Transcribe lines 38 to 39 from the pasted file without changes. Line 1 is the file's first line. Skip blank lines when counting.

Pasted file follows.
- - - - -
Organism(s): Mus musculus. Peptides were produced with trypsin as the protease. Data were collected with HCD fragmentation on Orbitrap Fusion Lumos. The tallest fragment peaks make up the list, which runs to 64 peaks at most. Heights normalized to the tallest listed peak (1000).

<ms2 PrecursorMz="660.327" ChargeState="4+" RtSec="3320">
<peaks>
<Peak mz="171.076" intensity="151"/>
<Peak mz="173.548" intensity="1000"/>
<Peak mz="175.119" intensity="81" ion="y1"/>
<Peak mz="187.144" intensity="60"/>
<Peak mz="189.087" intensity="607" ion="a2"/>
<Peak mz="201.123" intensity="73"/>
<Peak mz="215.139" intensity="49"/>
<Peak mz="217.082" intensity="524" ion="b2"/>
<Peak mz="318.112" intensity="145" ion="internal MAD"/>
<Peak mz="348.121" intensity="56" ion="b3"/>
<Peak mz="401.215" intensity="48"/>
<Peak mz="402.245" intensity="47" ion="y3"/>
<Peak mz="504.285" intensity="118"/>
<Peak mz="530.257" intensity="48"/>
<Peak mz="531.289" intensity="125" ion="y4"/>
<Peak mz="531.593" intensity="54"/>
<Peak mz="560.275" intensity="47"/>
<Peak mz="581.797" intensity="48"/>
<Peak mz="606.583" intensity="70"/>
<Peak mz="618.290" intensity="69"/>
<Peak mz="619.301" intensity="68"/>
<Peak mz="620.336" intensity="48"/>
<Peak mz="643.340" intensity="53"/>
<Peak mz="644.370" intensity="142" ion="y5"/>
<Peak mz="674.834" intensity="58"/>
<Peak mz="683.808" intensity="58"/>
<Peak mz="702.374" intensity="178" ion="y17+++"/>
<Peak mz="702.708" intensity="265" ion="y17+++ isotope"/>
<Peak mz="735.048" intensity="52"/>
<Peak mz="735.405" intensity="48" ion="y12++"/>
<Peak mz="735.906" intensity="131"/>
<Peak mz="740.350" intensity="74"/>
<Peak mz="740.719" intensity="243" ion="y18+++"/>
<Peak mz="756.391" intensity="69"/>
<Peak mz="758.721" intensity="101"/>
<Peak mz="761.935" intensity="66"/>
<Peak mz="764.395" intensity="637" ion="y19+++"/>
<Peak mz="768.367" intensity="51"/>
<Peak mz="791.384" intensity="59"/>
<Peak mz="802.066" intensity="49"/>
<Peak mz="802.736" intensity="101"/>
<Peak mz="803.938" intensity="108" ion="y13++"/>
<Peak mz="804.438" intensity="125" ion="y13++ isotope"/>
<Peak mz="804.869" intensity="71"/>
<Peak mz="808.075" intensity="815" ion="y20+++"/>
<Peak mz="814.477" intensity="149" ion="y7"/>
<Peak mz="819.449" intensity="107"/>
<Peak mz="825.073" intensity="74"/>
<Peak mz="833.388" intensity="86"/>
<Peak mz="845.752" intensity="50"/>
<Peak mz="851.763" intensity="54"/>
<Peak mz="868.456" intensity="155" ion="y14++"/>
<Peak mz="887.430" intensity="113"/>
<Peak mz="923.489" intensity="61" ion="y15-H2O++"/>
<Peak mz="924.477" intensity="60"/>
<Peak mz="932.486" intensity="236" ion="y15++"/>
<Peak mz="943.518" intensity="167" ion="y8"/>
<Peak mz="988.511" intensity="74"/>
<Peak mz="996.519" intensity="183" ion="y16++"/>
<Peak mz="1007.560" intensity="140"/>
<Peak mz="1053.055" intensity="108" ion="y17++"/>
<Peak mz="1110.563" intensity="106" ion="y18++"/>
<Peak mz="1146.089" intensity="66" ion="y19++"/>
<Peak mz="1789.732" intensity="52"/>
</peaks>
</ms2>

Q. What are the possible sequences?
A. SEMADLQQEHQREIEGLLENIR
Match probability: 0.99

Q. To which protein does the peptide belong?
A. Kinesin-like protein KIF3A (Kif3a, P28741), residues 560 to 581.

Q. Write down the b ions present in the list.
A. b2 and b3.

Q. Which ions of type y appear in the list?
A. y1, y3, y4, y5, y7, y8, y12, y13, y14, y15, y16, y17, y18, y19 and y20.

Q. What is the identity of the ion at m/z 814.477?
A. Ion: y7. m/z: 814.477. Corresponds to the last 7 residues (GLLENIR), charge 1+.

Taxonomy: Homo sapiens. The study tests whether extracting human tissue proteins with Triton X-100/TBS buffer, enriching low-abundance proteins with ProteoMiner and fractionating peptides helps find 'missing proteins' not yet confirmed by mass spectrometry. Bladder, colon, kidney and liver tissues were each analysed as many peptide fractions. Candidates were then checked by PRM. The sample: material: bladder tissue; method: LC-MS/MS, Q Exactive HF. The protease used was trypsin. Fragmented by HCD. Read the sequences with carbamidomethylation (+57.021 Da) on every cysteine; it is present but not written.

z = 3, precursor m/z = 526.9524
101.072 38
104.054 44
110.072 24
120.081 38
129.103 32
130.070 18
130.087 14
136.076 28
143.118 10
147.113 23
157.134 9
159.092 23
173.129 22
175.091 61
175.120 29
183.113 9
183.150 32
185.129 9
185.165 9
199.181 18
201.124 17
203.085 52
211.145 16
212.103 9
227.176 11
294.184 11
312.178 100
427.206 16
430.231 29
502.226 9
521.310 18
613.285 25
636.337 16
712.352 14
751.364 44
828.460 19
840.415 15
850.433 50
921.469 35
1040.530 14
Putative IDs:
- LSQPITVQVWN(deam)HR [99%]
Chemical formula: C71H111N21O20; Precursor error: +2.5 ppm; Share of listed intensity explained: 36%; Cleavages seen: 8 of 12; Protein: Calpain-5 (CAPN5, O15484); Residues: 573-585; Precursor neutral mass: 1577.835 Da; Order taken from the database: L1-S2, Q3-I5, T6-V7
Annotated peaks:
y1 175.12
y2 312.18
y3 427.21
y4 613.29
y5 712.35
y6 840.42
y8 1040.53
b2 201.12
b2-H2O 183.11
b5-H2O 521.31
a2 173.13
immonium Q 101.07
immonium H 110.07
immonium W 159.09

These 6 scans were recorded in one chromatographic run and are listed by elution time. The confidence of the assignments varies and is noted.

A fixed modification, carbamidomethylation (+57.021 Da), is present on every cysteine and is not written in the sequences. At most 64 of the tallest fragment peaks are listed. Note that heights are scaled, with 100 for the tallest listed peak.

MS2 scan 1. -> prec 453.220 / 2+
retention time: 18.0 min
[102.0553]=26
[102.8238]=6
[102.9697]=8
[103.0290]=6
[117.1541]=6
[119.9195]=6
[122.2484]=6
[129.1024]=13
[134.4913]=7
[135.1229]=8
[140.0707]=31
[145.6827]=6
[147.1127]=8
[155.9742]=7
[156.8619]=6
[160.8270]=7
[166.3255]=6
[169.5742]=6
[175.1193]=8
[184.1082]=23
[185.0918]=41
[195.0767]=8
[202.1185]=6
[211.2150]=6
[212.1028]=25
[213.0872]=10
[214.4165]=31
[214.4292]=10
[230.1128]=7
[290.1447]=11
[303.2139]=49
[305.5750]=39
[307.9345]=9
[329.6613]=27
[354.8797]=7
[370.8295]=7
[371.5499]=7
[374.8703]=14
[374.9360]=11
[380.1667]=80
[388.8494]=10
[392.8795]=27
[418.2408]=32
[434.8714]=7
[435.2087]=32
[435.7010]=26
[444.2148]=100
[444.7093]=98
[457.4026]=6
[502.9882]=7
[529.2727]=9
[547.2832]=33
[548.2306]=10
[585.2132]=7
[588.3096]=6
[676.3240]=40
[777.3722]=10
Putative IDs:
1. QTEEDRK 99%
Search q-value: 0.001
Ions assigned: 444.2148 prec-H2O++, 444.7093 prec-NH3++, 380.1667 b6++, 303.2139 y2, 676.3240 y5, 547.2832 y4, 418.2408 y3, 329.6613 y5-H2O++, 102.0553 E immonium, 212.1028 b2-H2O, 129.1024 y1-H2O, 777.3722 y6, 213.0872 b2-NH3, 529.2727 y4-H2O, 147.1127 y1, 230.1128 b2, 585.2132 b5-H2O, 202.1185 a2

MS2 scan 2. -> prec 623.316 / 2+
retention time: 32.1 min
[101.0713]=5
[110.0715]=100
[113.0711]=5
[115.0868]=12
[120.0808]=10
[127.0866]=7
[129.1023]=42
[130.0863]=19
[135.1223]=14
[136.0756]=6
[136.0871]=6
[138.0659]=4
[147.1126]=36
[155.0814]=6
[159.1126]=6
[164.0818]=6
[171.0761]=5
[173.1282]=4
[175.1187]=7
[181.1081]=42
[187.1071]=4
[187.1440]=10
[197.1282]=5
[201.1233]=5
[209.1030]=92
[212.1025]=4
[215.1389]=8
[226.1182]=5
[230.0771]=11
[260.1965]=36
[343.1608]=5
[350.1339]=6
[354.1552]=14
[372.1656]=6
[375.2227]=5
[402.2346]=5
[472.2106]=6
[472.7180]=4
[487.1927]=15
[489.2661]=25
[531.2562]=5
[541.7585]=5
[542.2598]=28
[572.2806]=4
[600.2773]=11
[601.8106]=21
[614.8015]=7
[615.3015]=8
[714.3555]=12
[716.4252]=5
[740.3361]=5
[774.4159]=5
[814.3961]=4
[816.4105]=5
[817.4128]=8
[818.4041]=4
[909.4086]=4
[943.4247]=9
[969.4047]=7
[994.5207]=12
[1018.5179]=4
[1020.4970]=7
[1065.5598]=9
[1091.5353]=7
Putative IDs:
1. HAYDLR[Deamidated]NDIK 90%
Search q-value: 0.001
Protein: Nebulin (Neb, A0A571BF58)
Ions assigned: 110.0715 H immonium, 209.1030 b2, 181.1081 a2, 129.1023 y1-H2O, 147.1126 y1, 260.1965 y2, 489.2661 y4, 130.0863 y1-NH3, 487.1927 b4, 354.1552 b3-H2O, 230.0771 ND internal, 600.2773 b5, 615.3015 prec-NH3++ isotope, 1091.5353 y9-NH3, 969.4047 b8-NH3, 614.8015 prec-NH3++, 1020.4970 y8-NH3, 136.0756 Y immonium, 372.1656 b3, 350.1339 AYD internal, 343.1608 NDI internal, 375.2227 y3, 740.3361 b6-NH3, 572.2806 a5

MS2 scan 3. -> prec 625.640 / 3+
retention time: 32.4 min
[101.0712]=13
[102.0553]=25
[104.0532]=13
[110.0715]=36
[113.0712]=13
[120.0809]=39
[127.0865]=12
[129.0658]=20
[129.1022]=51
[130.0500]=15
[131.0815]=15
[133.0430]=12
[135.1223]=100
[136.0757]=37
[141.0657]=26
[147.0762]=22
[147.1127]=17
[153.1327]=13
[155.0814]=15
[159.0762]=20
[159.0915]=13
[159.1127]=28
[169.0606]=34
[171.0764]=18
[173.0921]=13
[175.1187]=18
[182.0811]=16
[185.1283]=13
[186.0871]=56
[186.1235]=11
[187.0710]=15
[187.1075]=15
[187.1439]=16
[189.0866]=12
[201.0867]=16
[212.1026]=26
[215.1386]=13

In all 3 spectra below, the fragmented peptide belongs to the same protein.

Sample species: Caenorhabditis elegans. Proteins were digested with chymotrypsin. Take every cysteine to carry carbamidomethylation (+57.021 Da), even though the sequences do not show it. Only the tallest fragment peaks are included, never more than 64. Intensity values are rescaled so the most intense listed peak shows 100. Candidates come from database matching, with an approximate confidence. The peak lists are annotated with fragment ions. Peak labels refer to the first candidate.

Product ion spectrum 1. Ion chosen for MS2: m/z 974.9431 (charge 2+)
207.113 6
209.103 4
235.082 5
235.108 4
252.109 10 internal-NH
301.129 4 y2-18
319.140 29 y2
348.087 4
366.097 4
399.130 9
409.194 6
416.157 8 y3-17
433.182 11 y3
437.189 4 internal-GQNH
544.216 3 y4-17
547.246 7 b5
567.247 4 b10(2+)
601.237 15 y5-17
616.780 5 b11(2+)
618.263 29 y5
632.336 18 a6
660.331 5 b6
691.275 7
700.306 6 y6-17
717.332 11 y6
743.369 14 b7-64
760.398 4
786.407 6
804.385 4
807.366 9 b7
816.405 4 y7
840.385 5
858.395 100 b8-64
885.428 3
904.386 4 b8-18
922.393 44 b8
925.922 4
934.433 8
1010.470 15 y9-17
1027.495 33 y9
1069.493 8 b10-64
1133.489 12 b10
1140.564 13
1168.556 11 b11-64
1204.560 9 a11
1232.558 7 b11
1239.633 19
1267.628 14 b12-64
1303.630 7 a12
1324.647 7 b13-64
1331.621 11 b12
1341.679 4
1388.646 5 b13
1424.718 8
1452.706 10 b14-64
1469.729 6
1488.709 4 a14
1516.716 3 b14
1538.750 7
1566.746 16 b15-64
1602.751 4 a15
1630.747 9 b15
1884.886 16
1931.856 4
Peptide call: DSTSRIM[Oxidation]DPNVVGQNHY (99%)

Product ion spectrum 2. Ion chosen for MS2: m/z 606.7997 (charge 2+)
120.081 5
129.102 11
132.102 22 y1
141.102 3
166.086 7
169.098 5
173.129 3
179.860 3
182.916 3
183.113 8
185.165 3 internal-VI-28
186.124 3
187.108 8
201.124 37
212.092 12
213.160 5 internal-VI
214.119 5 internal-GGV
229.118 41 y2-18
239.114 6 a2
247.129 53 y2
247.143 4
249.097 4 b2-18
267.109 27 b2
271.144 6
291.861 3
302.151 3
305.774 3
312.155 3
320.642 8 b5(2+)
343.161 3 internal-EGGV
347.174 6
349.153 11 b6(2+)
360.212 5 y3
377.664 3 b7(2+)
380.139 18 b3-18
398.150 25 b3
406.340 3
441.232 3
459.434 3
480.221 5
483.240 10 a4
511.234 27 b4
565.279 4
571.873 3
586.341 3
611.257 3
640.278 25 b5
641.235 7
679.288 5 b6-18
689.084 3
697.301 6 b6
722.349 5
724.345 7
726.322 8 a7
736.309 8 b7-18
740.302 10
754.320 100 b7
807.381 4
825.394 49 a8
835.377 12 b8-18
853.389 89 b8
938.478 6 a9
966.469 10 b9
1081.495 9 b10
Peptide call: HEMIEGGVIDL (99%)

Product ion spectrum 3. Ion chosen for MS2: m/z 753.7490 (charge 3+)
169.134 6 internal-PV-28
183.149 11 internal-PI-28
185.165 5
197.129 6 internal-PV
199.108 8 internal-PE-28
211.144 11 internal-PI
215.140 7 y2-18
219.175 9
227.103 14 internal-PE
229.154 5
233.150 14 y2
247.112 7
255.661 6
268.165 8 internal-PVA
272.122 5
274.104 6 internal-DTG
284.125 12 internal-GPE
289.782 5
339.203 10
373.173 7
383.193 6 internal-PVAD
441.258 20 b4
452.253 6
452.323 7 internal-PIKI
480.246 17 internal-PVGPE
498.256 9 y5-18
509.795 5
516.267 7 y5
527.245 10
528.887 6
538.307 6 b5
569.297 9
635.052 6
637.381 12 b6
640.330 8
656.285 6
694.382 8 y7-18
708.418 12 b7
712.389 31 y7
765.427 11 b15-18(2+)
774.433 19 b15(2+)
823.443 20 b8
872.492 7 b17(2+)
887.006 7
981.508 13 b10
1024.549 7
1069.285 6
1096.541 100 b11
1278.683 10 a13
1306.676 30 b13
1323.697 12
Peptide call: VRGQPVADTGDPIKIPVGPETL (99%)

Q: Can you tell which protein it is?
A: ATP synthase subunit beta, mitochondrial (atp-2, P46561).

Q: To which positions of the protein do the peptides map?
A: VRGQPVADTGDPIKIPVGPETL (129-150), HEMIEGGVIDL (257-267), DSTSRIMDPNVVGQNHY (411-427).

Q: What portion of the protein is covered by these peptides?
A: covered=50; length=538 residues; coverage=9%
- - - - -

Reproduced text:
<Peak mz="758.721" intensity="101"/>
<Peak mz="761.935" intensity="66"/>